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I send emails on behalf of customer1.net from mailer.mycompany.com. We also manage bouncebacks by setting the return-path on the envelope to setting it to bouncemgmt.mycompany.coom which in this case is the same server.

The SPF record for my customer is:

customer1.net   IN	TXT	"v=spf1 a mx a:mailer.mycompany.com mx:bouncemgmt.mycompany.com ip4:2.3.4.5 ?all"

The header when sending a few emails from our application on behalf of our customer is:

Received-SPF: pass (google.com: domain of return-user=yahoo.com@bouncemgmt.mycompany.com designates 2.3.4.5 as permitted sender) client-ip=2.3.4.5;

And even though it said that it passes, it ends up in the outlook junk folder. Our main concern is that the actual SPF record is configured correctly.

We are using the following Website to configure it: openspf.org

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If there is no A-RR for customer1.net (i.e. dig customer1.net doesn't yield an address), you can safely discard the first "a". If "bouncemgmg.mycompamny.com" doesn't have an explicit MX-RR, remove that one, too. Those are not errors, though, it's just redundant information (same with "a:" and "ipv4:" if they point to the same address). As others pointed out, the culprit is probably Outlook's spam filter, not SPF- –  Stefan Förster Oct 1 '09 at 6:49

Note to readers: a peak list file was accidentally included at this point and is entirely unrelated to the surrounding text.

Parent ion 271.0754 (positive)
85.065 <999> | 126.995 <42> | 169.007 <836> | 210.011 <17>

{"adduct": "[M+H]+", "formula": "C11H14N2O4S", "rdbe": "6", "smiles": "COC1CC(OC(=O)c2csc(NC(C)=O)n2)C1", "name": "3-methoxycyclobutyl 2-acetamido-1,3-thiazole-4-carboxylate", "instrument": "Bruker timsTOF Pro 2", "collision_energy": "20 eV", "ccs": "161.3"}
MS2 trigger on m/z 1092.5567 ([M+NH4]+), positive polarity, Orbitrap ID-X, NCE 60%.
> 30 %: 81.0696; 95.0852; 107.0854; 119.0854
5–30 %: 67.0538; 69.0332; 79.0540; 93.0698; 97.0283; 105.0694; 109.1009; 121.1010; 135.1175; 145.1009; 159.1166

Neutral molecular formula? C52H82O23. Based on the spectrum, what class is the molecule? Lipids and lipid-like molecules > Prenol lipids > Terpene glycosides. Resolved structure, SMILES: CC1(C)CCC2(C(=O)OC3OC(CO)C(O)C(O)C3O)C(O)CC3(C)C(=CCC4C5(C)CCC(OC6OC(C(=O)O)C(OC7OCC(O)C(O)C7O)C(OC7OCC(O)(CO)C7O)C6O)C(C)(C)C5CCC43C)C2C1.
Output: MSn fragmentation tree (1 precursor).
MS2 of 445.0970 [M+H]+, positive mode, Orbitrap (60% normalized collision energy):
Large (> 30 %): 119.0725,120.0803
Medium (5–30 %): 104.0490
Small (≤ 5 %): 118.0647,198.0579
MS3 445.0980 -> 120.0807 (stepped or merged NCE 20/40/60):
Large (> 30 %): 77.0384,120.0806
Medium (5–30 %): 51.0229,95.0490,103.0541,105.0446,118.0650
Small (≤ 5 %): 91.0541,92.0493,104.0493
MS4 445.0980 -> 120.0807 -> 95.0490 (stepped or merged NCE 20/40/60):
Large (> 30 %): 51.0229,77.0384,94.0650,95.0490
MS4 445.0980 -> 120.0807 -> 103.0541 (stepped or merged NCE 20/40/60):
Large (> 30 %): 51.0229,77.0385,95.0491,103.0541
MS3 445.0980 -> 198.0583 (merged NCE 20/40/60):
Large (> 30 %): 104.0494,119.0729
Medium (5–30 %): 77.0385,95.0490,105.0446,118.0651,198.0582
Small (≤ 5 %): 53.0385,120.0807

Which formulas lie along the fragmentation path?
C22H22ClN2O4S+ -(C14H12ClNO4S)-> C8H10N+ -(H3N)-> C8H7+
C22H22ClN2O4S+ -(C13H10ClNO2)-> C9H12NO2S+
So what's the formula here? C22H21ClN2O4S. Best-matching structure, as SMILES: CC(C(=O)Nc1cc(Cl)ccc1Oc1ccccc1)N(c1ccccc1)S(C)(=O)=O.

3 Answers 3

up vote 5 down vote accepted

Outlook has it's own spam filter that is unrelated to SPF. To my knowledge it is like a black box and you don't get to see why messages end up in there.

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And don't we just hate trying to explain that to the users. :( –  John Gardeniers Oct 2 '09 at 11:40

The SPF record for my customer is:

customer1.net IN TXT

This is irrelevant. Since the envelope sender is (as you say and as the Received: header confirms) bouncemgmt.mycompany.com, the SPF record of customer1.net will never be considered.

Otherwise, to test SPF, you can send email to SPF testing auto-responders like check-auth@verifier.port25.com.

(But I believe EasyEcho is right. If you use Microsoft Outlook, you get what you deserve.)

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Usually SPF failures are bounced during the SMTP transaction, or in some cases, used to add points to a counter that the filter would use to determine whether to bounce, quarantine, etc. If the message is making it through to the mailbox, then SPF is probably working just fine and Outlook is applying its own content filters against the message to file it away as junk.

Based on your records as posted, I doubt SPF is the issue.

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